I discovered that while an online buying experience is efficient, it lacks the richness of human interaction.

I discovered that I felt more human, not less, by being in a space ritually frequented by other humans, where we were all trying to do our best in this life to do normal human things – to look good, feel good, care for our children, run our households, enjoy life and buy appropriate gifts for friends and family members.

I discovered that we have an amazing abundance of good things to enjoy. Discovering some quirky little Christmas decorations that I know will bring a smile to my grandchildren’s faces was a beautiful and unexpected moment. Bang smack in the middle of the materialistic excess I can feel so judgemental towards.

I also discovered that many things I’d wondered about were probably true – most people will find going to a shopping centre far more accessible, comfortable and even meaningful in the moment than walking into a church building. Shopping centres provide the language, images, sounds and habits that serve as meaning-making rituals for people. They are comfortable and familiar and you’re not alone.

Which doesn’t negate the reality that our consumerist culture is also an unsustainable burden for the growing number of people who are struggling financially .

Many people are church-averse through a perceived lack of time, judgement about who and what they will encounter, disappointment or pain from previous experiences and not feeling that church will add anything meaningful to their life.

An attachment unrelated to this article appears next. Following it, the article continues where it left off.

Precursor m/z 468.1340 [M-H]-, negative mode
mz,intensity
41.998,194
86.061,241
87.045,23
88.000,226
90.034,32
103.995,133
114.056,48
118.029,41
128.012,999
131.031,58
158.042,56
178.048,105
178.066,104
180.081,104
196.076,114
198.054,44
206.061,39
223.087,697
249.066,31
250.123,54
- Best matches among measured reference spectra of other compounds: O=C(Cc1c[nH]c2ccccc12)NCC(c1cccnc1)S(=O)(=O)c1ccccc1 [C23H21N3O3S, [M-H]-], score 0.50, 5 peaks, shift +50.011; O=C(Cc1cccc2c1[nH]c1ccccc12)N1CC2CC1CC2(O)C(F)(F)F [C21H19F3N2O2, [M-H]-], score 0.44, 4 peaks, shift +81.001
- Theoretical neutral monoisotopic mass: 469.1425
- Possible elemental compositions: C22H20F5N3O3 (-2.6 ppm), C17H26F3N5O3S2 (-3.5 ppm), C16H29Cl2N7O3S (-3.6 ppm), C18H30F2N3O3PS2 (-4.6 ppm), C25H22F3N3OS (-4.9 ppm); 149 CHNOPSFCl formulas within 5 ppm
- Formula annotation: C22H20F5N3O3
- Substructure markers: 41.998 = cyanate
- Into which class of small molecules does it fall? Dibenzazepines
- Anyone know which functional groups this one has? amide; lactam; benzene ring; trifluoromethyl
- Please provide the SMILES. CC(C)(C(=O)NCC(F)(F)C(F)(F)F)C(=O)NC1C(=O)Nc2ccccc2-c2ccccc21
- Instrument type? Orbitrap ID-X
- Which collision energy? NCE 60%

While I don’t naturally feel inclined to walk into the shopping centre 2 minutes from our office, far more people don’t naturally feel inclined to visit our church property and engage with what we have to offer although they may walk right past every day.

Faithful people in our church community are offering all kinds of ways for people to engage with who we are and what we offer – God’s love. And new people are engaging every week in ones and twos. For me, the image of the doves flying out from the cross above the sanctuary in our church building is a metaphor for this kind of going out into the world to love and serve God by loving and serving others where we find them. And rather than feeling exclusive, embracing the richness of life around us in the company of others.

I’ll still want to value those things about shopping that bring dignity and respect to others – exploring fair trade and ethically produced options for Christmas presents, using recyclable or biodegradable gift wrapping and packaging, and focussing on people rather than things – yet in ways that makes me more connected with others and the world we live in.

As we prepare to make our way through Advent and towards Christmas, how might we make small changes to our routine and perspectives that will open the space we inhabit and connect it with our locality so that it becomes even more inviting, more appealing and more accessible for everyday people who deep down want to find something even more deeply fulfilling and meaningful than shopping centre ritual?

As I left the shopping centre on Thursday evening, almost as a benediction to my pilgrimage, these words played through the centre’s sound system, “O come let us adore him, Christ the Lord”.

Grace and peace,